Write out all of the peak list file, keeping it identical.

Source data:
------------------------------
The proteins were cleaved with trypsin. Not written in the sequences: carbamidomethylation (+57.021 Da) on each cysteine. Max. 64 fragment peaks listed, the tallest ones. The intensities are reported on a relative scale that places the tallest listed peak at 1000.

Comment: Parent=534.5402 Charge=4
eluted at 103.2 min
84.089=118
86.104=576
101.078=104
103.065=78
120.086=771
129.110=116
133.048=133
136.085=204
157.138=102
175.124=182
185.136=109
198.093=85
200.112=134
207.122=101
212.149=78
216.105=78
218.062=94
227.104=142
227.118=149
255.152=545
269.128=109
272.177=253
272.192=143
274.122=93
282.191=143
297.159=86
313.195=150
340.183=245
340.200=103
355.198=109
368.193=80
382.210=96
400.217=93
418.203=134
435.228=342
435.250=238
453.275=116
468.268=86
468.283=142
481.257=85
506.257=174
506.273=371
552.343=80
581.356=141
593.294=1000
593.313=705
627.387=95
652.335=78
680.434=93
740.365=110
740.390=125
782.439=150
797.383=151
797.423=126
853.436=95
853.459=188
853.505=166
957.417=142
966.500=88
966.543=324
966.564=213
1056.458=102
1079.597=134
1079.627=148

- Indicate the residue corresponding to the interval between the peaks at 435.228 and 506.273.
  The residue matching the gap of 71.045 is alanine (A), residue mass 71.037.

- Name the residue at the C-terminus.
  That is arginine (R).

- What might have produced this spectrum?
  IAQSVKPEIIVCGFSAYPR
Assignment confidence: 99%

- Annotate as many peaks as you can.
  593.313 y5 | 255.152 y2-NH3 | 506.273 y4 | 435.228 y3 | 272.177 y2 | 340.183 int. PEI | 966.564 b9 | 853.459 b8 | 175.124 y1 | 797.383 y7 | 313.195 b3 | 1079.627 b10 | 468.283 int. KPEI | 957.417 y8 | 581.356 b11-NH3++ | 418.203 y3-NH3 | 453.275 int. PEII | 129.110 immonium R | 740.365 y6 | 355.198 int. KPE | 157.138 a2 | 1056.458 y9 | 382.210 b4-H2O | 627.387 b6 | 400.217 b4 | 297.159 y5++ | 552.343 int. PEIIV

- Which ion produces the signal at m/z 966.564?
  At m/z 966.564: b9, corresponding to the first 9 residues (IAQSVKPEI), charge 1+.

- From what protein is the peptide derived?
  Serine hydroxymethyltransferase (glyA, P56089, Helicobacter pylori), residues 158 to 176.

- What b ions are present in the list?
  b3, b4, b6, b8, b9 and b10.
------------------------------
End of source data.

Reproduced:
The proteins were cleaved with trypsin. Not written in the sequences: carbamidomethylation (+57.021 Da) on each cysteine. Max. 64 fragment peaks listed, the tallest ones. The intensities are reported on a relative scale that places the tallest listed peak at 1000.

Comment: Parent=534.5402 Charge=4
eluted at 103.2 min
84.089=118
86.104=576
101.078=104
103.065=78
120.086=771
129.110=116
133.048=133
136.085=204
157.138=102
175.124=182
185.136=109
198.093=85
200.112=134
207.122=101
212.149=78
216.105=78
218.062=94
227.104=142
227.118=149
255.152=545
269.128=109
272.177=253
272.192=143
274.122=93
282.191=143
297.159=86
313.195=150
340.183=245
340.200=103
355.198=109
368.193=80
382.210=96
400.217=93
418.203=134
435.228=342
435.250=238
453.275=116
468.268=86
468.283=142
481.257=85
506.257=174
506.273=371
552.343=80
581.356=141
593.294=1000
593.313=705
627.387=95
652.335=78
680.434=93
740.365=110
740.390=125
782.439=150
797.383=151
797.423=126
853.436=95
853.459=188
853.505=166
957.417=142
966.500=88
966.543=324
966.564=213
1056.458=102
1079.597=134
1079.627=148

- Indicate the residue corresponding to the interval between the peaks at 435.228 and 506.273.
  The residue matching the gap of 71.045 is alanine (A), residue mass 71.037.

- Name the residue at the C-terminus.
  That is arginine (R).

- What might have produced this spectrum?
  IAQSVKPEIIVCGFSAYPR
Assignment confidence: 99%

- Annotate as many peaks as you can.
  593.313 y5 | 255.152 y2-NH3 | 506.273 y4 | 435.228 y3 | 272.177 y2 | 340.183 int. PEI | 966.564 b9 | 853.459 b8 | 175.124 y1 | 797.383 y7 | 313.195 b3 | 1079.627 b10 | 468.283 int. KPEI | 957.417 y8 | 581.356 b11-NH3++ | 418.203 y3-NH3 | 453.275 int. PEII | 129.110 immonium R | 740.365 y6 | 355.198 int. KPE | 157.138 a2 | 1056.458 y9 | 382.210 b4-H2O | 627.387 b6 | 400.217 b4 | 297.159 y5++ | 552.343 int. PEIIV

- Which ion produces the signal at m/z 966.564?
  At m/z 966.564: b9, corresponding to the first 9 residues (IAQSVKPEI), charge 1+.

- From what protein is the peptide derived?
  Serine hydroxymethyltransferase (glyA, P56089, Helicobacter pylori), residues 158 to 176.

- What b ions are present in the list?
  b3, b4, b6, b8, b9 and b10.